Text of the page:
And health savings accounts have been very successful. You've seen since March of last year now some 3 million people that are enrolled in health savings accounts. And the President wants to expand this option for Americans, because it provides them with a high-deductible, catastrophic coverage while allowing them to have tax-free accounts to cover other medical expenses. And so it's a great option for many Americans.
One of the things we'll do today is put out a fact sheet on health savings accounts, as well as a myth fact sheet, as well, dispelling some of the myths about health savings accounts. They're two separate fact sheets. So I would encourage you to look at that. But the President believes we need to act on all the initiatives that he has proposed, whether it's health information technology -- expanding health information technology, access to electronic records, medical liability reform. And I expect he'll touch on all of those in his remarks.
Q Does he feel that his State of the Union agenda items such as health care and the competitiveness agendas have been overshadowed by things like Iraq and the Dubai Ports thing?
MR. McCLELLAN: No. In fact, he's had good discussions with members of Congress that he's been meeting with over the last several weeks about these important priorities. Just last week he had a good discussion with a bipartisan group of senators on the competitiveness initiative. This is a group of senators, Democrats and Republicans, that expressed their appreciation for the President's proposal in his State of the Union. And they think it provides a real opportunity for the Congress to move forward and to act on those initiatives.
And the President has talked about how there are a number of areas where we can work in a bipartisan way to get things done for the American people. And the initiatives he proposed in the State of the Union are some of those. The energy initiative is certainly another one. These are the priorities the American people care most about. They care most about -- they're concerned about rising gas prices, they're concerned about high gas -- rising gas prices, they're concerned about high health care costs.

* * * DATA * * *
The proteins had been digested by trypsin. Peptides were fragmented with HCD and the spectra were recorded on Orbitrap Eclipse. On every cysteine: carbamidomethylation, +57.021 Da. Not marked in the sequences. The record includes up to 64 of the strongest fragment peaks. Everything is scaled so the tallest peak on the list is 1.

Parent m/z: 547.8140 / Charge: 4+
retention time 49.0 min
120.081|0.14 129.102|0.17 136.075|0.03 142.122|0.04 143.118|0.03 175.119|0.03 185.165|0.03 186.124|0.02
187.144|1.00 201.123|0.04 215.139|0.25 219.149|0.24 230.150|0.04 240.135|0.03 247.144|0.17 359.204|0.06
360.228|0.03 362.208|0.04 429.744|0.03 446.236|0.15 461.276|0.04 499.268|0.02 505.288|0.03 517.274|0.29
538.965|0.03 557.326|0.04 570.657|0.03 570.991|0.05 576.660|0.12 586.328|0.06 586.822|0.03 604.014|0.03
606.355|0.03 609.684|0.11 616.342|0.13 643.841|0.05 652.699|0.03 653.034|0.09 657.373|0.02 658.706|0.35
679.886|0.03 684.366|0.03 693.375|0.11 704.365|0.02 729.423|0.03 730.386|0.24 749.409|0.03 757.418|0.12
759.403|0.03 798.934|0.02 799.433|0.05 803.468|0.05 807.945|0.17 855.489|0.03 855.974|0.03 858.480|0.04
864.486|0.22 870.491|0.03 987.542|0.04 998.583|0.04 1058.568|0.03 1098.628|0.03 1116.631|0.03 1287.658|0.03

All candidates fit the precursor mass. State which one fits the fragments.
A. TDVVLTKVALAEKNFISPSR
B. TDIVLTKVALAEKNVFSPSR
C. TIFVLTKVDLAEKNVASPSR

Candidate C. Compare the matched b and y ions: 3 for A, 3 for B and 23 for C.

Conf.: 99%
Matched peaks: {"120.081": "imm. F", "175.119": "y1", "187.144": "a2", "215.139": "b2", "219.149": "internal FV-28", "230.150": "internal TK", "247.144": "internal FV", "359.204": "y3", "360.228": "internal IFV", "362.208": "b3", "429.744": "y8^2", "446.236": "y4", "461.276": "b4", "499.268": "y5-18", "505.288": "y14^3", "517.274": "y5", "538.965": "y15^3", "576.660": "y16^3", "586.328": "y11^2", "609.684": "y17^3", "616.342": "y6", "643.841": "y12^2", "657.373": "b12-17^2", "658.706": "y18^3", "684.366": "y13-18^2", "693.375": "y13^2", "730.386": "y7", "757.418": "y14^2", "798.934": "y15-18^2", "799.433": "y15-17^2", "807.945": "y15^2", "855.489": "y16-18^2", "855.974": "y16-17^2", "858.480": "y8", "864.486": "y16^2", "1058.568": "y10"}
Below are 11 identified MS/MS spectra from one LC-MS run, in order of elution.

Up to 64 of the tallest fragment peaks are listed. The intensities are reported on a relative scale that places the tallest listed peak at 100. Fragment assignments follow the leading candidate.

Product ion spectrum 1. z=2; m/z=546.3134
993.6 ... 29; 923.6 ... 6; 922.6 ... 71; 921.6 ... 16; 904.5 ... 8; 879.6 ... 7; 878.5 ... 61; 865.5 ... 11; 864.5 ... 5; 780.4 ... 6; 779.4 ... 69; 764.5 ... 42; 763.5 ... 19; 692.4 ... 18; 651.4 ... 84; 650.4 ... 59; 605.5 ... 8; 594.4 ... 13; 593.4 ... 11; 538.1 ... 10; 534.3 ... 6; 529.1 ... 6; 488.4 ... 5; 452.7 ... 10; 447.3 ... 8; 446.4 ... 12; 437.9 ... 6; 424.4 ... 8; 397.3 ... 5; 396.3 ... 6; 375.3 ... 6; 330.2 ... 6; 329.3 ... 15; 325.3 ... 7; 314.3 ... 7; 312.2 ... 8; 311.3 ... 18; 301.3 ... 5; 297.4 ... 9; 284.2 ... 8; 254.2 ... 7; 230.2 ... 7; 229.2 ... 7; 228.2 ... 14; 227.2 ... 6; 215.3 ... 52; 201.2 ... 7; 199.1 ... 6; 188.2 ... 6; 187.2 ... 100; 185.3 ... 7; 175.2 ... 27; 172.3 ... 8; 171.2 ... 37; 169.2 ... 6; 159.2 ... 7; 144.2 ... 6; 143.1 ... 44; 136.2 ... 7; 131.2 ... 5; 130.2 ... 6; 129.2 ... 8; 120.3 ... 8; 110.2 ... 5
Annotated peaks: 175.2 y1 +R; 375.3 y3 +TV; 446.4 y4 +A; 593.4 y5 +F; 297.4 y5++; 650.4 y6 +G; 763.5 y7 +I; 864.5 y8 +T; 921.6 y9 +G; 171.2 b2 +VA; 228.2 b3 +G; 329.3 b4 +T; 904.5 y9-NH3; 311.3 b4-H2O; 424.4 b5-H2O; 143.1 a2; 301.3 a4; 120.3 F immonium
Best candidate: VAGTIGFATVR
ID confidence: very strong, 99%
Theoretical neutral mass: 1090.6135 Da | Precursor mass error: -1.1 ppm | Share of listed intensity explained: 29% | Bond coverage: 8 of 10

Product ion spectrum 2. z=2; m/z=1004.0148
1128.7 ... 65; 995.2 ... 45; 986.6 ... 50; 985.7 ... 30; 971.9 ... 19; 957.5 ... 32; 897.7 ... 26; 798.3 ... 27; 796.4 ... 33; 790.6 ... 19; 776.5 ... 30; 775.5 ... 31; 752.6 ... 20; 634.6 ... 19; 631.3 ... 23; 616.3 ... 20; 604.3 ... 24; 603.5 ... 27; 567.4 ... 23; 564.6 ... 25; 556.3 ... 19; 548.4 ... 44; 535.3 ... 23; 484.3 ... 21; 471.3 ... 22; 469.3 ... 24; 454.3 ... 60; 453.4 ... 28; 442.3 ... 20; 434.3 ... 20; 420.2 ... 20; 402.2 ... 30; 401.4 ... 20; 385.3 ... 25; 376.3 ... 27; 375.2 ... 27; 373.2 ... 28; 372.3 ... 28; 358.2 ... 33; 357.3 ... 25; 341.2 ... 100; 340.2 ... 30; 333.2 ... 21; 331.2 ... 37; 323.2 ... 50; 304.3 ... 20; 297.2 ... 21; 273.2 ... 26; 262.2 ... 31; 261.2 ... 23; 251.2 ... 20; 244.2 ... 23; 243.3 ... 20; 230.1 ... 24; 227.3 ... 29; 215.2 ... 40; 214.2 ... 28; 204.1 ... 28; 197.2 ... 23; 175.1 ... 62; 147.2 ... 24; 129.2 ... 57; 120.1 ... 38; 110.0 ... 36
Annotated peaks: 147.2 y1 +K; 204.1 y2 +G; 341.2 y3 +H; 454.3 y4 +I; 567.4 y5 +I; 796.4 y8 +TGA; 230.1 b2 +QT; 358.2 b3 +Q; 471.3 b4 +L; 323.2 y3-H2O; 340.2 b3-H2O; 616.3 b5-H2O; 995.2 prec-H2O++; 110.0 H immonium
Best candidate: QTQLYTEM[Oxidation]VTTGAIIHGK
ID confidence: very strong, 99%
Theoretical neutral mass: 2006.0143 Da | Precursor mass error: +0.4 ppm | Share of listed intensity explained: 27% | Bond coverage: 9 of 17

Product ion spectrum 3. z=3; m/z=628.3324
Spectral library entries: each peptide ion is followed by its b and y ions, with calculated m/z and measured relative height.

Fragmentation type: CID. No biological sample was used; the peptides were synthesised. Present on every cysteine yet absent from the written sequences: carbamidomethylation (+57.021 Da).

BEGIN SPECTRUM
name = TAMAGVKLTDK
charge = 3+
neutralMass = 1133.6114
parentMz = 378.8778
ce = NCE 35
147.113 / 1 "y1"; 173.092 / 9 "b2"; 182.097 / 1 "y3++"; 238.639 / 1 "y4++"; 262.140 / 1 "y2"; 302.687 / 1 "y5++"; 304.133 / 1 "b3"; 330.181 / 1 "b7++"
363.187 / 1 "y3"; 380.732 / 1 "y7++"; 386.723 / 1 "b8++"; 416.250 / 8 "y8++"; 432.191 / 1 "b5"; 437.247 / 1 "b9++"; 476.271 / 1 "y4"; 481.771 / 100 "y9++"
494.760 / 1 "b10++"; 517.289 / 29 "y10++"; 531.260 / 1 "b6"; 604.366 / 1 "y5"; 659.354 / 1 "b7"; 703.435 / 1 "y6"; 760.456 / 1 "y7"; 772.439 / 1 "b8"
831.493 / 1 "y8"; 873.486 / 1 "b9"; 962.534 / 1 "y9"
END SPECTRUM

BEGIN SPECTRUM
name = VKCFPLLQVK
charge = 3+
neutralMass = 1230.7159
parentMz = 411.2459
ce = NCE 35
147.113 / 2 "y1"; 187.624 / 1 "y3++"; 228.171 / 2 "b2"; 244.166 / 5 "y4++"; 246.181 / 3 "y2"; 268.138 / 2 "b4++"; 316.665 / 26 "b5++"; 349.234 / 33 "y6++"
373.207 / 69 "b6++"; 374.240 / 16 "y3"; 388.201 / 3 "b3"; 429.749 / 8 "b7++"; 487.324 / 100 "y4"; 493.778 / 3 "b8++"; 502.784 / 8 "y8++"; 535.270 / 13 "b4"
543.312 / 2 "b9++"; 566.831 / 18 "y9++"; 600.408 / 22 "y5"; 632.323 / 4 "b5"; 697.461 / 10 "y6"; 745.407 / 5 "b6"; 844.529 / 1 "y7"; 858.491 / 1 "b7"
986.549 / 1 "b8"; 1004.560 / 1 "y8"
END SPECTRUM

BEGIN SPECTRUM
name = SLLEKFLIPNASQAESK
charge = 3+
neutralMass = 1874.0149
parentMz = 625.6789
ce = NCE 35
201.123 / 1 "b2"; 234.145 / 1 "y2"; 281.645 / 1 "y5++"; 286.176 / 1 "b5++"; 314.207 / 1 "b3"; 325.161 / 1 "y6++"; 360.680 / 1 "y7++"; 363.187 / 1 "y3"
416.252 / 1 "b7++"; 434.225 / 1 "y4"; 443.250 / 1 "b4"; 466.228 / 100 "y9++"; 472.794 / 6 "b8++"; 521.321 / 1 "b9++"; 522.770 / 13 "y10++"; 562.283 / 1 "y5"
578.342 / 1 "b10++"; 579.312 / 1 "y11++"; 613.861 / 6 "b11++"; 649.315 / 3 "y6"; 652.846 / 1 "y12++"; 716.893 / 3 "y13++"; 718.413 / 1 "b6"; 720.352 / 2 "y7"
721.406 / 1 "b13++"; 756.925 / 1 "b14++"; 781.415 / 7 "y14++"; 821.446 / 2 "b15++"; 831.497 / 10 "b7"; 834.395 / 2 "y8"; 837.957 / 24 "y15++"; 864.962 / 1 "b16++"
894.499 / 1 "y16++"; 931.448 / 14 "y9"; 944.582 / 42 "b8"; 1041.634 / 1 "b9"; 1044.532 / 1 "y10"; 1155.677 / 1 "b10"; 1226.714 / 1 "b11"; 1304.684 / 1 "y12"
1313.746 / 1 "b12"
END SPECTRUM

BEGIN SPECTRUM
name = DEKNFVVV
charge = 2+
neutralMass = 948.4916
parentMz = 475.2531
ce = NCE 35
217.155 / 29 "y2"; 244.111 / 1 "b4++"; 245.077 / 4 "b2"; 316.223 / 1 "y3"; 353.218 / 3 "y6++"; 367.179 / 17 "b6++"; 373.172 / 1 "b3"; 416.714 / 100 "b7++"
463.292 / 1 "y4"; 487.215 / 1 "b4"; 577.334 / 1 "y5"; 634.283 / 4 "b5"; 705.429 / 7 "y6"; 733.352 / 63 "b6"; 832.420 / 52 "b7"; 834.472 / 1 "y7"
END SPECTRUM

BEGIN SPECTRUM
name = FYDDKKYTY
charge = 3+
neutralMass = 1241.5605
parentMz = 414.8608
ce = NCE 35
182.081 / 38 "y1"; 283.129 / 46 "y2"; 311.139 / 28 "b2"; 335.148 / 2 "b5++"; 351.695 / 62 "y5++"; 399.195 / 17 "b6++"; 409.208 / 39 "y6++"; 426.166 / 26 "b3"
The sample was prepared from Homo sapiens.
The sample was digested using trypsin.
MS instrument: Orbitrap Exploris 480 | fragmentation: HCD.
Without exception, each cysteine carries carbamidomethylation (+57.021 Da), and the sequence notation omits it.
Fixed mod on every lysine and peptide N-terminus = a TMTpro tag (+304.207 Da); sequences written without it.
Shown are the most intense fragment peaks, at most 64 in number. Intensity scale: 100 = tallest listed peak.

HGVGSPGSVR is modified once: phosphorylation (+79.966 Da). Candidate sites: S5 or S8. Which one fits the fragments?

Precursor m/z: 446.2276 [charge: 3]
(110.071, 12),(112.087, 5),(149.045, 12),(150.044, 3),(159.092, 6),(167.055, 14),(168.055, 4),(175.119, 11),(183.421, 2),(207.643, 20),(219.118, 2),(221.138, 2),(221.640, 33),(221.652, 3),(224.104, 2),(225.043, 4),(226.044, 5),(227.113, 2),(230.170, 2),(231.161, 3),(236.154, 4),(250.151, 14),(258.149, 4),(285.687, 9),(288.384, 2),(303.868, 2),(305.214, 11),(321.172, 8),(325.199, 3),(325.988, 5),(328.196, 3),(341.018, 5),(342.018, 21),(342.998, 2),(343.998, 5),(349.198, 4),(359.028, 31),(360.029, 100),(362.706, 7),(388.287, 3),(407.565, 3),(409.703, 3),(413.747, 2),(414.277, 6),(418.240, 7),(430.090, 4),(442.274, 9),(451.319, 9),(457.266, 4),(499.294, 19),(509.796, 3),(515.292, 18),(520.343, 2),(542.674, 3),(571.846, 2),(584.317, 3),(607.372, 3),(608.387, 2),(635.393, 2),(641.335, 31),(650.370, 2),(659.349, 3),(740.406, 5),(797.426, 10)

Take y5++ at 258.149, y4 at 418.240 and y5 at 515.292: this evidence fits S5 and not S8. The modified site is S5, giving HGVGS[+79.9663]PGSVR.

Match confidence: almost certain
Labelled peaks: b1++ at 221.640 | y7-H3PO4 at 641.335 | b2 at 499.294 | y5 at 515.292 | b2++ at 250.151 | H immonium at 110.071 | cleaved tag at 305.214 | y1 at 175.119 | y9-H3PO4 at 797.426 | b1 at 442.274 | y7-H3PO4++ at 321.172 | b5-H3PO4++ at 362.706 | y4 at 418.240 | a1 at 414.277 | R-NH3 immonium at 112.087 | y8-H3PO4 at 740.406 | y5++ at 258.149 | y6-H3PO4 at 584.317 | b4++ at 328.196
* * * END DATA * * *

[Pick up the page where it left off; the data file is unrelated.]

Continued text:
And that's why it's important we continue to act on these initiatives. We have a very strong economy in place, but to keep it growing and keep it strong, we need to address these important priorities, as well.
Q Any reaction to the DHS arrest?
MR. McCLELLAN: Well, it is a very serious matter. I know the Department of Homeland Security has said that they will cooperate fully with the investigation. The individual who was arrested is someone who is a civil servant. My understanding is that the Department of Homeland Security has placed that individual on administrative leave. But these are very serious allegations.
Q Any repercussions, maybe a change in the strategy for hiring, or monitoring people? Anything like that? Do you foresee anything changing in the future for somebody like this?
MR. McCLELLAN: For something like this?
Q For somebody in a situation like this, to avoid it, when people are hired, work for the government -- do you foresee any changes that -- maybe background checks that are more thorough, or -- how could something of this nature happen, do you think?
MR. McCLELLAN: Again, these are very serious allegations, and I think the Department of Homeland Security recognizes that, and that's why they placed this individual on administrative leave, and they will cooperate fully with the investigation as it moves forward. But I don't -- I'm sorry?
Q This afternoon, he's meeting House Republicans?
MR. McCLELLAN: Yes, what about it?
Q Do you have any more details on it?
MR. McCLELLAN: It's part of ongoing meetings he's having. I mean, I'm sure they'll talk about the agenda and important legislative priorities, as the President has been with other members of Congress.
Q What was your reaction to these referendums in Wisconsin, from the President?
MR. McCLELLAN: I think you're the first one to ask about it.
Q First question I've had.
MR. McCLELLAN: Well, first of all, I think all Americans want our troops to come home. I think most Americans recognize the importance of succeeding in Iraq, as well. And I think most Americans want to see our troops achieve victory. And that's what's important. It's important that the Iraqi leaders continue to move forward and form a unity government that is based on strong leadership and represents -- that represents all Iraqis.
And that's -- and we are continuing to keep our focus on the strategy for victory that the President has outlined. The worst thing we could do is withdraw before the mission is complete. And that would be retreating. And that's exactly what the terrorists want us to do. But they cannot shake our will. They cannot -- we will not lose our nerve. The President understands the importance of a free Iraq for laying the foundations of peace for generations to come.
END 9:54 A.M. EDT
**The President and First Lady will view a film called "Voyage to Kure", a documentary by Jean-Michel Cousteau, son of Jacques Cousteau, about the Pacific Northwest Hawaiian Islands, one of our nation's greatest and largely unknown national treasures.
It is the most remote archipelago in the world. The islands stretch for more than 1,000 miles and have significant archeological, cultural, economic and historic significance. It is also the home of more than 7,000 species -- a quarter of which are found nowhere else on Earth. The administration is in the process of proposing a new marine sanctuary for this area which is one of the largest in the world.